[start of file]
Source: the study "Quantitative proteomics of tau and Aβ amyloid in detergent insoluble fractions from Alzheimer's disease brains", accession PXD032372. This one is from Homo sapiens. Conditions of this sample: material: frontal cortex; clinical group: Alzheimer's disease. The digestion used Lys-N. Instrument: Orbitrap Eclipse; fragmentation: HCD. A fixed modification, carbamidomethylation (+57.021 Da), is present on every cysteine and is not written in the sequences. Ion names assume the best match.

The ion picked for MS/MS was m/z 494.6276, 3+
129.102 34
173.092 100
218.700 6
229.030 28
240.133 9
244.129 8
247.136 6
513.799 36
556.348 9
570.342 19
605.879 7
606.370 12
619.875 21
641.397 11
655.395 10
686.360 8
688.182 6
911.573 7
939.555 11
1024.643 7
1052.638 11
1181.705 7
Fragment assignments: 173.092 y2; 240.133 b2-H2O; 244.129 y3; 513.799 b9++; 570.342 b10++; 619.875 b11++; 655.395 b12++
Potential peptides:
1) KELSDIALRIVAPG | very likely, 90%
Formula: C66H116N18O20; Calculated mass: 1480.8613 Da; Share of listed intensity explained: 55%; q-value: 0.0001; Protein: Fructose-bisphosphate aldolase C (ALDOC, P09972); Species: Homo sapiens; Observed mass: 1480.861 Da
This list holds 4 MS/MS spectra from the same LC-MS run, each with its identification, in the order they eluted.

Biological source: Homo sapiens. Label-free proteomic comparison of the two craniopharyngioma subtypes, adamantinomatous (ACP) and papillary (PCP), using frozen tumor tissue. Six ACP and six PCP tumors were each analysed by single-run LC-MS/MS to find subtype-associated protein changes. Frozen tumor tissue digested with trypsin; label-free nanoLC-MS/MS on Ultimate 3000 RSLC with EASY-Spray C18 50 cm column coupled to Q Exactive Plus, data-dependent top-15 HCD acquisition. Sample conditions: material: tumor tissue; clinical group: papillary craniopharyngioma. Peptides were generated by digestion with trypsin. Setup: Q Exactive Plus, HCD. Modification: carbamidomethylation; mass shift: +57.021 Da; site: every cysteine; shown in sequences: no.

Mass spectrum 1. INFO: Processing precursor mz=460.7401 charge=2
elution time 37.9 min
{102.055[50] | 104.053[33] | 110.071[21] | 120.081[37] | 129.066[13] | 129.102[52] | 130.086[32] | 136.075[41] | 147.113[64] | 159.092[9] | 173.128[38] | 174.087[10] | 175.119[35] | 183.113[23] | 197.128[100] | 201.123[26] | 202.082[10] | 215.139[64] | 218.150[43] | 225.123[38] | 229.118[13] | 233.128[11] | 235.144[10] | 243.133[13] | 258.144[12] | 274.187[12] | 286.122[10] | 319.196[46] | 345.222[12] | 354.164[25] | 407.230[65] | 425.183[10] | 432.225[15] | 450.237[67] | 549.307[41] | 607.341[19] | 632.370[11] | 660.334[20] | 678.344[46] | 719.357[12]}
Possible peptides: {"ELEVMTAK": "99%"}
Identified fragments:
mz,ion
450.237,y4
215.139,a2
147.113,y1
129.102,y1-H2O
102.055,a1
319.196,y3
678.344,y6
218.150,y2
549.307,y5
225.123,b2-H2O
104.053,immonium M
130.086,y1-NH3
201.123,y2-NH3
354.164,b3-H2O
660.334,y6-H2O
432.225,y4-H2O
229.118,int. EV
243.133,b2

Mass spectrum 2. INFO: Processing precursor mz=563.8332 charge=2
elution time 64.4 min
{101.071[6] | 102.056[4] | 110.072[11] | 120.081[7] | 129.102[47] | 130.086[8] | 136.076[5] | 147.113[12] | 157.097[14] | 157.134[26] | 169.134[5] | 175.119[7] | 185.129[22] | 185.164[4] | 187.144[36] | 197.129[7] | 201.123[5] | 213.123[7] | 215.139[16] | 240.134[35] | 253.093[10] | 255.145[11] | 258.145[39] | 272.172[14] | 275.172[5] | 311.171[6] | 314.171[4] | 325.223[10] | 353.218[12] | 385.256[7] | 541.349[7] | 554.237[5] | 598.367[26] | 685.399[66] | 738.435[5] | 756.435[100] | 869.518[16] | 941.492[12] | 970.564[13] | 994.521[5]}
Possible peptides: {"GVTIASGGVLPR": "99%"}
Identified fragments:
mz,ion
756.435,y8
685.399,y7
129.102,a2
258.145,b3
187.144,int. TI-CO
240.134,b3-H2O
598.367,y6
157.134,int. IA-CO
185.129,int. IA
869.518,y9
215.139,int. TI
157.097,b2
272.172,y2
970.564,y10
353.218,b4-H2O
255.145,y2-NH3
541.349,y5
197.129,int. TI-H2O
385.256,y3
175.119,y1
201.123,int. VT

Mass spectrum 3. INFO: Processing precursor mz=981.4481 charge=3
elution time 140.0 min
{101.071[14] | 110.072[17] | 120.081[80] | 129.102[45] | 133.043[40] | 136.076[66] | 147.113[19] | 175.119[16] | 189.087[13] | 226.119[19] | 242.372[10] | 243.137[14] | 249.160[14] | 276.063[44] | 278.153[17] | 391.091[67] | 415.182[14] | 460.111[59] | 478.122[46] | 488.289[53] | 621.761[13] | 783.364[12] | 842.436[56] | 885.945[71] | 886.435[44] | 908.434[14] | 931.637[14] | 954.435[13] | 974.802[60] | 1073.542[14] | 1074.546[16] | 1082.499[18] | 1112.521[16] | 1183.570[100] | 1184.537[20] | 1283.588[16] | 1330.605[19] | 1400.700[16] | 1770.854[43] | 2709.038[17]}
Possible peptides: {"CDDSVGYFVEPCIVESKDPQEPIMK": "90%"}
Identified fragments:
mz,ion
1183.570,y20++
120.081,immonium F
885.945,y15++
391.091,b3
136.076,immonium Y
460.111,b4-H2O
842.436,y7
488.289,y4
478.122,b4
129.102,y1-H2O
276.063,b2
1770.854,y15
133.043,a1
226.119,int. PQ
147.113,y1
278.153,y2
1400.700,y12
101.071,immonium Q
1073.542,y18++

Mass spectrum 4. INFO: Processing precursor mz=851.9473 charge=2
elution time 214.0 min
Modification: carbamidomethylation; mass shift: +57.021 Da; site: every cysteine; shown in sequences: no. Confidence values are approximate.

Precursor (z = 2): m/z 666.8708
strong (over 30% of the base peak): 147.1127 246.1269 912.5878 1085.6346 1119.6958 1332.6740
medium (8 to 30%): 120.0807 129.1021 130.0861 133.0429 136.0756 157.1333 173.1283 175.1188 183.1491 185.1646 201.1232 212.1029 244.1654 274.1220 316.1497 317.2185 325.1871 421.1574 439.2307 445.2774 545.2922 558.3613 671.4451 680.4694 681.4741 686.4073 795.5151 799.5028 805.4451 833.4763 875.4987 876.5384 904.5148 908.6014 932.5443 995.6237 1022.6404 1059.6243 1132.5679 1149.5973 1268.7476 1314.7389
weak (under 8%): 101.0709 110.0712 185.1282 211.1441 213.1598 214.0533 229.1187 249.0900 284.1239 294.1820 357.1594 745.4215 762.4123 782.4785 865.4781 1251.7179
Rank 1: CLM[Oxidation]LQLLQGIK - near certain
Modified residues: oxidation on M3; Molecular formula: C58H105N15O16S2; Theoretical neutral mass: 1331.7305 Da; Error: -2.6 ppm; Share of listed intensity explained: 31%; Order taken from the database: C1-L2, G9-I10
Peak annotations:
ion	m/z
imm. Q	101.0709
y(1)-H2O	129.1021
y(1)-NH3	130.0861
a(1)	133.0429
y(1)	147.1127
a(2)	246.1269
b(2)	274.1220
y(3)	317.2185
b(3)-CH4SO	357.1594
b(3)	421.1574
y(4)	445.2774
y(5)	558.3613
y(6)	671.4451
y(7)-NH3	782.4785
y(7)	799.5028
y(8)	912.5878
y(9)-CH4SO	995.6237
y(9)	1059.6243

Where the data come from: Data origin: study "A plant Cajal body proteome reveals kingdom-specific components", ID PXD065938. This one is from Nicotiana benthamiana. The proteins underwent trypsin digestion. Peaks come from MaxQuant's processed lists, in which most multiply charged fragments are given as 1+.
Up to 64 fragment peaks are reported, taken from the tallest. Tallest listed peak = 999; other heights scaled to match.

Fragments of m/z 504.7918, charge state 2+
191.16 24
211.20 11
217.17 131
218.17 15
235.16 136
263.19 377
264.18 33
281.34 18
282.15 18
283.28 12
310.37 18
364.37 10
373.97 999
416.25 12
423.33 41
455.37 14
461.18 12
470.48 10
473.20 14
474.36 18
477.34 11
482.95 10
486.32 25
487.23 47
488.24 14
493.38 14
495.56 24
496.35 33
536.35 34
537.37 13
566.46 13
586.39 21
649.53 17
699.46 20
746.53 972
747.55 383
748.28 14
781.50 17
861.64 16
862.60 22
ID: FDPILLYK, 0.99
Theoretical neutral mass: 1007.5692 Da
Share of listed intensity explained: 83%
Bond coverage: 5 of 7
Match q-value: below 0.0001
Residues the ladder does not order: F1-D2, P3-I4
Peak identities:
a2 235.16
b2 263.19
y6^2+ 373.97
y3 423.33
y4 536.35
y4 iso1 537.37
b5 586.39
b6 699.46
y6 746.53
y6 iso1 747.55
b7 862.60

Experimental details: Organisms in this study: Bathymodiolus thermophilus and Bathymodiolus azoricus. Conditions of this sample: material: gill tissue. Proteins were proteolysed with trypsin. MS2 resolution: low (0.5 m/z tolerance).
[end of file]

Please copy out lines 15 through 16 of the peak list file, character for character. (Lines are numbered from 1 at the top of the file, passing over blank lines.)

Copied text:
619.875 21
641.397 11